It is also not clear whether universal basic income can effectively outperform major social programmes. The empirical literature on the PDS (public distribution system) and MGNREGA (Mahatma Gandhi National Rural Employment Guarantee Act) reveals that both schemes have improved significantly in terms of targeting performance, coverage, and impact on poverty reduction. Other national programmes seek to accomplish long-term development goals, few of which can be accomplished by cash transfers. This leaves scant space for a meaningful, budget-neutral basic income, while efforts to exclude the rich could reintroduce a role for targeting methods that carry high associated costs for administrators and citizens. Evaluations of direct benefits transfer pilots and Aadhaar implementation show that far from disintermediating a sclerotic administrative machinery, Aadhaar-linked payments throw the limits of the Indian state into sharp relief.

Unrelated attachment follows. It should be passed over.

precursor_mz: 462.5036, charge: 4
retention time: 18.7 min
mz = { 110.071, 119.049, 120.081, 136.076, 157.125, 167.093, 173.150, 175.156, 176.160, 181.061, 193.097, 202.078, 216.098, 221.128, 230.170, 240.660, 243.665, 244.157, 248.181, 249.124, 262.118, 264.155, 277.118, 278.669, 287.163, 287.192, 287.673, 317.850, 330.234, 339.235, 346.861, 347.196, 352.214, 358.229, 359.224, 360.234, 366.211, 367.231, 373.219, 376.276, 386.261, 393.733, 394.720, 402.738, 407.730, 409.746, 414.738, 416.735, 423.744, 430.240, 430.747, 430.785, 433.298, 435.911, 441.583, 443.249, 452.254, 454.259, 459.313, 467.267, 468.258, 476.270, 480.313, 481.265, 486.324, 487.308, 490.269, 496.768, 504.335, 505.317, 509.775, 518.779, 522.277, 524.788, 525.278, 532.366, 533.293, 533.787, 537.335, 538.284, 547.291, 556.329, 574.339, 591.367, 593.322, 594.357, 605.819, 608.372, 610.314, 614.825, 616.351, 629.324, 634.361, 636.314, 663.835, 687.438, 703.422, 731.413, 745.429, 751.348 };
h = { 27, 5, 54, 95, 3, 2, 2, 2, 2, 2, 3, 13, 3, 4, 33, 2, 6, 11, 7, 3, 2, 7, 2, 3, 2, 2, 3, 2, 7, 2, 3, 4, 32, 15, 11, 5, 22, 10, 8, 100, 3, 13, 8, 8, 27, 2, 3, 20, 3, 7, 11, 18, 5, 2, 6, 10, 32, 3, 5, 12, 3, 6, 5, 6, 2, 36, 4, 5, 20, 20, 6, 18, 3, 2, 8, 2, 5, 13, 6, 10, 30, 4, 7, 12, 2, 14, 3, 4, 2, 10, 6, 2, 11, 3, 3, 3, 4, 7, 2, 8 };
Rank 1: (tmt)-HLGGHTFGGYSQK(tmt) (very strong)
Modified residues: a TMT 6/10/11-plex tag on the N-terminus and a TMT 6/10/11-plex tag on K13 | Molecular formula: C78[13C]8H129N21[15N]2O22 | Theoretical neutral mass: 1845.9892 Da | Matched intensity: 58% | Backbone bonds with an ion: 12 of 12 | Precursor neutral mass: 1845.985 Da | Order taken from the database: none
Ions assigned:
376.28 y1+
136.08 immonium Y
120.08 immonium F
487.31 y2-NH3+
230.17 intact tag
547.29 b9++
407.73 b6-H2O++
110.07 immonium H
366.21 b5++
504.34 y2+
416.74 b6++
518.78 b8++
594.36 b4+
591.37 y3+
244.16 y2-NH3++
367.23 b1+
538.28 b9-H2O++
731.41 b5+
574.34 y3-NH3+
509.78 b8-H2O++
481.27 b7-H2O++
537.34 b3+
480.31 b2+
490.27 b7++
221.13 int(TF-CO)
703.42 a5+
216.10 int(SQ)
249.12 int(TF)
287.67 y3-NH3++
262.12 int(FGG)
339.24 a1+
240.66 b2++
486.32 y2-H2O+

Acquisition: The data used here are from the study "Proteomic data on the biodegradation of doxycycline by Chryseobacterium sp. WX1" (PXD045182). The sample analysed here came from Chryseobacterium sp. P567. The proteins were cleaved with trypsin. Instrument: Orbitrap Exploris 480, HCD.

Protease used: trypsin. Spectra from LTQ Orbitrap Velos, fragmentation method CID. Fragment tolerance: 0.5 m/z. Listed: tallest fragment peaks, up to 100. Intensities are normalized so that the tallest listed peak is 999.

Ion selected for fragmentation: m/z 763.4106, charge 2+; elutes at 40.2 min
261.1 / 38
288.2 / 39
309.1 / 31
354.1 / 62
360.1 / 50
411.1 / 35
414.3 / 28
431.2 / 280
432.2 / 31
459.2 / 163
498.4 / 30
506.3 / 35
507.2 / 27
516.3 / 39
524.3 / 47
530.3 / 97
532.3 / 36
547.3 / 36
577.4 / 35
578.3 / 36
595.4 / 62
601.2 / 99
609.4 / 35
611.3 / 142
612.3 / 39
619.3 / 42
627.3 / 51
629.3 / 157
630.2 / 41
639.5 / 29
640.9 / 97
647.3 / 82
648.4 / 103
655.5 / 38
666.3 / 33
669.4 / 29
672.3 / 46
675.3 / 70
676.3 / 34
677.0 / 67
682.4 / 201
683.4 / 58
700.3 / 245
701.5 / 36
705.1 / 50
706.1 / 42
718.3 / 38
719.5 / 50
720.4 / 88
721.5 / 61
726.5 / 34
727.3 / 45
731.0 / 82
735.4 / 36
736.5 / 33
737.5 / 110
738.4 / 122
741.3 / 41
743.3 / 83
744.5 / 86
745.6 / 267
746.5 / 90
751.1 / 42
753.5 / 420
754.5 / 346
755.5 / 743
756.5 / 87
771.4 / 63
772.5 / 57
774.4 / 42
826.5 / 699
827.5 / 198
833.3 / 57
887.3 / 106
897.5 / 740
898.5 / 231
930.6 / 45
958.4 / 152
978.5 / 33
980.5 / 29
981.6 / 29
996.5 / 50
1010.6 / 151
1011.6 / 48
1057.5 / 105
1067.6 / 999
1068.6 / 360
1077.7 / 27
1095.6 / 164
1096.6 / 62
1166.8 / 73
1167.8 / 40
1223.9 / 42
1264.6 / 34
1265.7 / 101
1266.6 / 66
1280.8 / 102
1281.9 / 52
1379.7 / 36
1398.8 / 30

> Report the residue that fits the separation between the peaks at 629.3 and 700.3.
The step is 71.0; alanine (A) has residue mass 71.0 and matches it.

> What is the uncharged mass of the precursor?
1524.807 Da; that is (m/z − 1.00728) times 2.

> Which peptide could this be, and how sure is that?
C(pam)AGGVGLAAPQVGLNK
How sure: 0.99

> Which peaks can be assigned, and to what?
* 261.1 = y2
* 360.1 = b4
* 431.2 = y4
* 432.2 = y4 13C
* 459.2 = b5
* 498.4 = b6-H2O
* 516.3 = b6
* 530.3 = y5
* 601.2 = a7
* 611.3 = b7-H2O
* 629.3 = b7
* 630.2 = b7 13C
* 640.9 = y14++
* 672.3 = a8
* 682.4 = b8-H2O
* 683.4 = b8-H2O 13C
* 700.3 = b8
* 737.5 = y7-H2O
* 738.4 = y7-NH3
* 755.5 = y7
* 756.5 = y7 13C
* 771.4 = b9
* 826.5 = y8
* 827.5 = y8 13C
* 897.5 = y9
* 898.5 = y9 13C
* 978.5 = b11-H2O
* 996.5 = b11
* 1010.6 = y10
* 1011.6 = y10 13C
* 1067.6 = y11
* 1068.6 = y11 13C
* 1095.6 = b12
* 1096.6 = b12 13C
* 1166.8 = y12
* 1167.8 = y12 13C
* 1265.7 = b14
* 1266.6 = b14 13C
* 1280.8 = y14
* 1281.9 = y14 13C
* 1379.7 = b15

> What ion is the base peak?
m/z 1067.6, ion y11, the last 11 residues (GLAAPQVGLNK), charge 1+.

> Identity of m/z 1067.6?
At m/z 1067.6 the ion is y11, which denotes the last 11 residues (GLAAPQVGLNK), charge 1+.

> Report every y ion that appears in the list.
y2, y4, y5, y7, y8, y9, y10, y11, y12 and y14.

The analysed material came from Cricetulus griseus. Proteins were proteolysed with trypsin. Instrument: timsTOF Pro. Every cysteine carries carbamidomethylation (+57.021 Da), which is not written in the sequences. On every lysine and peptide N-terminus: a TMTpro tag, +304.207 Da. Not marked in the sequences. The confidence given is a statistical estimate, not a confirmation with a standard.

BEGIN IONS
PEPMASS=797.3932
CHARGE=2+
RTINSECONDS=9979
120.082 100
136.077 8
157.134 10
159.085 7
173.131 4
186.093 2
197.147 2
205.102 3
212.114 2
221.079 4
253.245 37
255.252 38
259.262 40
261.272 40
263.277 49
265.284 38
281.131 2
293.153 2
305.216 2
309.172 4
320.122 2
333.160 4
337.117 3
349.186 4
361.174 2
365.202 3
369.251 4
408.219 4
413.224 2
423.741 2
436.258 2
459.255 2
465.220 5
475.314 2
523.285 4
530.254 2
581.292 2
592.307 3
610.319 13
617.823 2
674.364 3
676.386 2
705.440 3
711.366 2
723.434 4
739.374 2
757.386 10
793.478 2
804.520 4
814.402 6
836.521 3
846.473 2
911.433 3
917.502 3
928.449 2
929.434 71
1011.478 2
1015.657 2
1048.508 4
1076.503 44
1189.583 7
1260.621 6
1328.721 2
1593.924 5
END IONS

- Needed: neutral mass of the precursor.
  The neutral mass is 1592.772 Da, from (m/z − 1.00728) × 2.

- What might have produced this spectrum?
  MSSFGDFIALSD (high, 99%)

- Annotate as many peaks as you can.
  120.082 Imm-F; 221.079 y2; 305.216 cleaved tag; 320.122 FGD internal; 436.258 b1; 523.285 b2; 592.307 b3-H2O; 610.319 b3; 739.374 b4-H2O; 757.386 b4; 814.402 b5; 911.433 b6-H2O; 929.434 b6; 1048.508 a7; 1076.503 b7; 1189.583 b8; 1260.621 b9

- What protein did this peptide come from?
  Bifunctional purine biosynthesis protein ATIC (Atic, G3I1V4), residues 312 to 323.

While there is much uncertainty about its final form, it is clear that the quest for universal basic income involves navigating the tricky waters of weak state capacity and the urgency of improving India’s existing welfare architecture. While a true universal basic income seems unworkable at India’s current level of development, certain dimensions of basic income policies may prove more promising.